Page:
Major Reginald R. Myers
United States Marine Corps
For conspicuous gallantry and intrepidity at the risk of his life above and beyond the call of duty as Executive Officer of the Third Battalion, First Marines, First Marine Division (Reinforced), in action against enemy aggressor forces in Korea on 29 November 1950.
Assuming command of a composite unit of Army and Marine service and headquarters elements totaling approximately 250 men, during a critical stage in the vital defense of the strategically important military base at Hagaru-ri, Major Myers immediately initiated a determined and aggressive counterattack against a well entrenched and clearly concealed enemy force numbering and estimated 4,000.
Severely handicapped by lack of trained personnel and experienced leaders in his valiant efforts to regain maximum ground prior to daylight, he persisted in constantly exposing himself to intense, accurate and sustained hostile fire in order to direct and supervise the employment of his men and to encourage and spur them on in pressing the attack. Inexorably moving forward up the steep, snow-covered slope with his depleted group in the face of apparently insurmountable odds, he concurrently directed artillery and mortar fire with superb skill and, although losing 170 of his men during fourteen hours of raging combat in sub-zero temperatures, continued to reorganize his unit and spearheaded the attack which resulted in 600 enemy killed and 500 wounded.
By his exceptional and valorous leadership throughout, Major Myers contributed directly to the success of his unit in restoring the perimeter. His resolute spirit of self-sacrifice and unfaltering devotion to duty enhance and sustain the highest traditions of the United States Naval Service.
Harry S. Truman
President of the United States
Colonel Reginald Myers, USMC Retired, was awarded the Congressional Medal of Honor while serving as Executive Officer, 3rd Battalion, 1st Marines, in the vicinity of HAGARU-RI, KOREA, November 29, 1950, while commanding a group of 80 men who were stragglers and missing from other units. Major Myers’ makeshift unit successfully denied the Chinese Communists the possession of EAST HILL, which dominated the key crossroads in the withdrawal—attack in another direction—by US Marines and Army units from the Chosin Reservoir.
When Major Myers unit was relieved by another they had killed six hundred enemy troops and wounded another five hundred the “old fashioned way:” BOOTS ON THE FROZEN GROUND!
Major Myers was wounded in action some months later and evacuated from the theater of war. He retired as a Colonel, USMC, and lives in Florida. Indicative of the ferocity of combat conditions, the commanding officer of the unit that relieved Major Myers was also awarded the MOH after finally securing EAST HILL: Captain Carl Sitter, USMC.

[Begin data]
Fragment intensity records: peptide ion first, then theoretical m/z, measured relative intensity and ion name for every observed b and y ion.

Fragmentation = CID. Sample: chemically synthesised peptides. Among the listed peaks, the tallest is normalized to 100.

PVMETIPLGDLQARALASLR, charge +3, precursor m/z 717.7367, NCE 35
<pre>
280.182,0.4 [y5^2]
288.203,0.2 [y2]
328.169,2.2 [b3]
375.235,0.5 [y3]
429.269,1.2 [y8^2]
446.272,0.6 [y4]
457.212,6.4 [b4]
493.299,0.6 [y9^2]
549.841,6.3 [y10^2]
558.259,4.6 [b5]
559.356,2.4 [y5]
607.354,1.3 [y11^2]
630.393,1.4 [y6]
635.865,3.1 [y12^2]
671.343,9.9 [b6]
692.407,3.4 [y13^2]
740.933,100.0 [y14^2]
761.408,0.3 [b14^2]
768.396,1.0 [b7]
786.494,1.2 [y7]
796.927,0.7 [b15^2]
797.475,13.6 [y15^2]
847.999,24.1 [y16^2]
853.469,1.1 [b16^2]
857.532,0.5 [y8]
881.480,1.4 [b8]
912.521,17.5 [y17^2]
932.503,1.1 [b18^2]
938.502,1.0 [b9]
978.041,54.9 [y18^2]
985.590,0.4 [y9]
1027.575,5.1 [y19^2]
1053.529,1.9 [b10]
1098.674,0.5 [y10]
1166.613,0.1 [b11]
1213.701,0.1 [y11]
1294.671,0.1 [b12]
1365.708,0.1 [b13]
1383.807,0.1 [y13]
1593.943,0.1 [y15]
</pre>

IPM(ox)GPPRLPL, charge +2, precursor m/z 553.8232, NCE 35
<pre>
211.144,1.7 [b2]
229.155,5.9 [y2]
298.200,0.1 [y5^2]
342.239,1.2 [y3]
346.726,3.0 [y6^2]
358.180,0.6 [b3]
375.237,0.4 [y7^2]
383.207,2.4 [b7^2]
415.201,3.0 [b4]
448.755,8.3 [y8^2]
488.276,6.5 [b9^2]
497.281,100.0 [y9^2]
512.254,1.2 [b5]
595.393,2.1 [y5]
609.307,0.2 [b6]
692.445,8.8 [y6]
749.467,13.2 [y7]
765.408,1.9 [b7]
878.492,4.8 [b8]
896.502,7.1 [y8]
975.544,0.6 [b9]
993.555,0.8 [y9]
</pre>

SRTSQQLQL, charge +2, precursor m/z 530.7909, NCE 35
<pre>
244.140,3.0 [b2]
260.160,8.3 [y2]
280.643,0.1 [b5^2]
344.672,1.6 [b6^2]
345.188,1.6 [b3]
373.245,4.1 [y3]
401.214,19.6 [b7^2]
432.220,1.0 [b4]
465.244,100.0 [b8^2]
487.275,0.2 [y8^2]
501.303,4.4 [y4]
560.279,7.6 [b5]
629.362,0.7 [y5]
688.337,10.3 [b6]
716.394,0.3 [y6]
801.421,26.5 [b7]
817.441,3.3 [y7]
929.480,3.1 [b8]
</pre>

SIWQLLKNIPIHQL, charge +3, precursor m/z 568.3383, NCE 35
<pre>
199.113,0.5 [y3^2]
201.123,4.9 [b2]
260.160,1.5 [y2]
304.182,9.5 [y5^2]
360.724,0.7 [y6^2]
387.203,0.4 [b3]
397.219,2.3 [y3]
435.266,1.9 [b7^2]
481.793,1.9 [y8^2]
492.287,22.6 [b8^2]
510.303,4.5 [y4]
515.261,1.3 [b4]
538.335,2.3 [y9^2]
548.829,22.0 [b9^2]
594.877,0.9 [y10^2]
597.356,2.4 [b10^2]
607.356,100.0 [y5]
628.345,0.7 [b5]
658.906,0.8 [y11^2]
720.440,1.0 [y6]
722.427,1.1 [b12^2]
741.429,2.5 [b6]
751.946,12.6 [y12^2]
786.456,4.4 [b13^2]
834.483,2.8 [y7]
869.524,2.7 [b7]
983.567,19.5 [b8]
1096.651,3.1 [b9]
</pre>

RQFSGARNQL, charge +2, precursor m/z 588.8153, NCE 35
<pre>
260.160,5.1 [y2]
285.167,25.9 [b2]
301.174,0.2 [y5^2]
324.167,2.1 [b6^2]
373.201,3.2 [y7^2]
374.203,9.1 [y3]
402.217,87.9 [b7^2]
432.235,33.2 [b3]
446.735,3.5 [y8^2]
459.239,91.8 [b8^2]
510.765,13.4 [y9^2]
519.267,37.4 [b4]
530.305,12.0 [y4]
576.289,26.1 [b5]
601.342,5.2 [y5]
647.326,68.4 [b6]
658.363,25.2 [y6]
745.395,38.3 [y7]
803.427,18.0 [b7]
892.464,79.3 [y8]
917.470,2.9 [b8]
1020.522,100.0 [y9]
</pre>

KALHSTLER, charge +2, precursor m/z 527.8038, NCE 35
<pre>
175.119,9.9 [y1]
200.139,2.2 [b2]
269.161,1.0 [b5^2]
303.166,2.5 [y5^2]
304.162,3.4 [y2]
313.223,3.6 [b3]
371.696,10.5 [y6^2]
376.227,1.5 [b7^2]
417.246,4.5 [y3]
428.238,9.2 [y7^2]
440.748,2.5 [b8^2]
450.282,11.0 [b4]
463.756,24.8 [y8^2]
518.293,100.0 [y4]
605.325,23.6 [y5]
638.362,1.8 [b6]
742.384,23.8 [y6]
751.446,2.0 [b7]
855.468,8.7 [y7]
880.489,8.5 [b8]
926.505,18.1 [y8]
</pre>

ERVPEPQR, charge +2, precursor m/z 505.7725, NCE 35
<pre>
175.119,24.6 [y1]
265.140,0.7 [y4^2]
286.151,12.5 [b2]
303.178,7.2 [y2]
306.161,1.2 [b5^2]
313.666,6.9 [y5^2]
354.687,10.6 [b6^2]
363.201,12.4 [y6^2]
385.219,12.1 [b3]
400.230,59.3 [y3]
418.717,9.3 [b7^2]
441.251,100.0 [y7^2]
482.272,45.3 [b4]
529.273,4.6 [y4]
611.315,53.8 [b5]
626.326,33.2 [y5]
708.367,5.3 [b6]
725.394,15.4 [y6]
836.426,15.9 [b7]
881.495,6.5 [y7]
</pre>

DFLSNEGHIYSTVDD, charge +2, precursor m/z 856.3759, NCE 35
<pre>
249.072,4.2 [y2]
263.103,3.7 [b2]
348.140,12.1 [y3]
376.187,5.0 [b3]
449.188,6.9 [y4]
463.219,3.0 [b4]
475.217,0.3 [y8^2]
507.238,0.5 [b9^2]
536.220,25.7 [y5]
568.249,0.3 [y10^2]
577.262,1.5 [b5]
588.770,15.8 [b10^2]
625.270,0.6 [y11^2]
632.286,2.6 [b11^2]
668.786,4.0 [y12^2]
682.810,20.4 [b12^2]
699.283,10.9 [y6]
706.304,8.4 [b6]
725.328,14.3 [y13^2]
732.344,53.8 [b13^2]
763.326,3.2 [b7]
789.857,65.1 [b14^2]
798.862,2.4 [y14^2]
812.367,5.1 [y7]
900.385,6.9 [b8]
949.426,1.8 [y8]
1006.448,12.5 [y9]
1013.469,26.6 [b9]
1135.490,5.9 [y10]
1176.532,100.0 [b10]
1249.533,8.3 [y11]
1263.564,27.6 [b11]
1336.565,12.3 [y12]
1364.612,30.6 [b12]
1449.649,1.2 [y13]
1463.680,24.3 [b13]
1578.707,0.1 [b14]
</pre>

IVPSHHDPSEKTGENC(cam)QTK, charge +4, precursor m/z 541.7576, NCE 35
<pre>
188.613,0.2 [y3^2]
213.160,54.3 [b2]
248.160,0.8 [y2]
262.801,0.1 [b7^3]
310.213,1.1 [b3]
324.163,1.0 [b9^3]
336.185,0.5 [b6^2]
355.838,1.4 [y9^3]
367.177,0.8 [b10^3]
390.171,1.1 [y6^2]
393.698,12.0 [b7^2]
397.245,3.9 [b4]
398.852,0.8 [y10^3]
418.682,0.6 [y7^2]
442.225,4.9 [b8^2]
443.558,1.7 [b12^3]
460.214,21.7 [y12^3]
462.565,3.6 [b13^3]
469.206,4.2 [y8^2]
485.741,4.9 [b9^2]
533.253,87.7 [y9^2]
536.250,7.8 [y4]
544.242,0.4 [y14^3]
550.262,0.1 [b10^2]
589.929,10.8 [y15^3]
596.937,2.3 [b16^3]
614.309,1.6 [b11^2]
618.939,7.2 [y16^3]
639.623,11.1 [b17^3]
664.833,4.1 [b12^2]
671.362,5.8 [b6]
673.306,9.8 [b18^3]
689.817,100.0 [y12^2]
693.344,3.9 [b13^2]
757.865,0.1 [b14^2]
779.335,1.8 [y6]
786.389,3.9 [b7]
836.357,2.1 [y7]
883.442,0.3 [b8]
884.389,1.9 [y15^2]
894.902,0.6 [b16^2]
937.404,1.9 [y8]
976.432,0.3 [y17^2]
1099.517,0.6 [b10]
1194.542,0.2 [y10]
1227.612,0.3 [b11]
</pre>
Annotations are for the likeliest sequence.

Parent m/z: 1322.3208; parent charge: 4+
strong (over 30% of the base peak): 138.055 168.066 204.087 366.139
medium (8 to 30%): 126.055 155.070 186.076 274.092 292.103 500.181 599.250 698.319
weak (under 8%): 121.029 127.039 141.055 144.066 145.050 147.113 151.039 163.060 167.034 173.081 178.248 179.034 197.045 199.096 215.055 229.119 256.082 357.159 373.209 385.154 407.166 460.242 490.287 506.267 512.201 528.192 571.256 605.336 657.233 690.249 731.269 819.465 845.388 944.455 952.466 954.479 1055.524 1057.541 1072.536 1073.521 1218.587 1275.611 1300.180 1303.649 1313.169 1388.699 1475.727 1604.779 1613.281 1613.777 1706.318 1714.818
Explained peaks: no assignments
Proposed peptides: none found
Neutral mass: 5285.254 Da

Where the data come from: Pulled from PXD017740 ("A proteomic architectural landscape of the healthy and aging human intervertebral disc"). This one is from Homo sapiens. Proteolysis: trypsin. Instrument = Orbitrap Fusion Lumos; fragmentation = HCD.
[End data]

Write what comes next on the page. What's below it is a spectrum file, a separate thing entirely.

Captain Sitter retired as a Colonel and became a lay minister in his church. He died April 4, 2000, in Richmond, Virginia.
The bell inside the Jupiter Elks, Florida, Lodge on Monday evening chimed 11 times in memory of a local hero who slipped out of this world in the same quiet way he lived in it.
Reginald R. Myers, a Congressional Medal of Honor recipient and a Jupiter resident, died Sunday, October 23, 2005, at 11 a.m. — a patriotic time of day that his wife of 62 years, Margaret, remembers well.
President Harry Truman presents the Medal of Honor to Marines Reginald Myers, left,
and Carl Sitter on Octobet. 29, 1951, for “conspicuous gallantry nd intrepidity at the risk
of (their lives) above and beyond the call of duty.”
“That was the time we used to have (Veterans) Day service at schools,” said Margaret Myers, 85. “Everything stopped, and we stood at attention.”
Veterans Day marks the anniversary of the 1918 end of World War I. It was on “the eleventh hour of the eleventh day of the eleventh month” that the cessation of hostilities took effect.
The Treaty of Versailles ending the “war to end all wars” was later signed, and Americans for years marked Veterans Day with a moment of silence at 11 a.m.
Myers, a Boise, Idaho native, had participated in World War II invasions of Guadalcanal, the Marshall Islands and Okinawa and, by 1950, was a major serving in Korean War with the 3rd Battalion 1st Marines Division.
Assigned to defend a mount overlooking an American base at Hagaru-ri at a time when Chinese forces outnumbered those of the United States by thousands, he gathered some 250 dispirited soldiers — cooks, clerks and mechanics included — and embarked upon a steep nighttime ascent of the icy East Hill. The Chinese fired on them with machine guns as they climbed in tempertures that fell to 23 degrees below zero.
Only 80 Marines, including Myers, reached the summit where they fought an arduous, and ultimately successful, battle.
After being wounded in action, Myers shipped back to the U.S. in 1951.
For his courage at East Hill, President Harry Truman was to present him the Medal of Honor — the highest award for battlefield valor that can be bestowed upon an American soldier.
Only 3,460 Medals of Honor have been awarded during its 142-year history. A mere 120 Medal of Honor winners still are alive.
“Most people didn't know my father was a Medal of Honor (recipient),” said Myers' daughter, Susan Avery, of Superior, Mt. “He wouldn't talk about it unless he was asked.”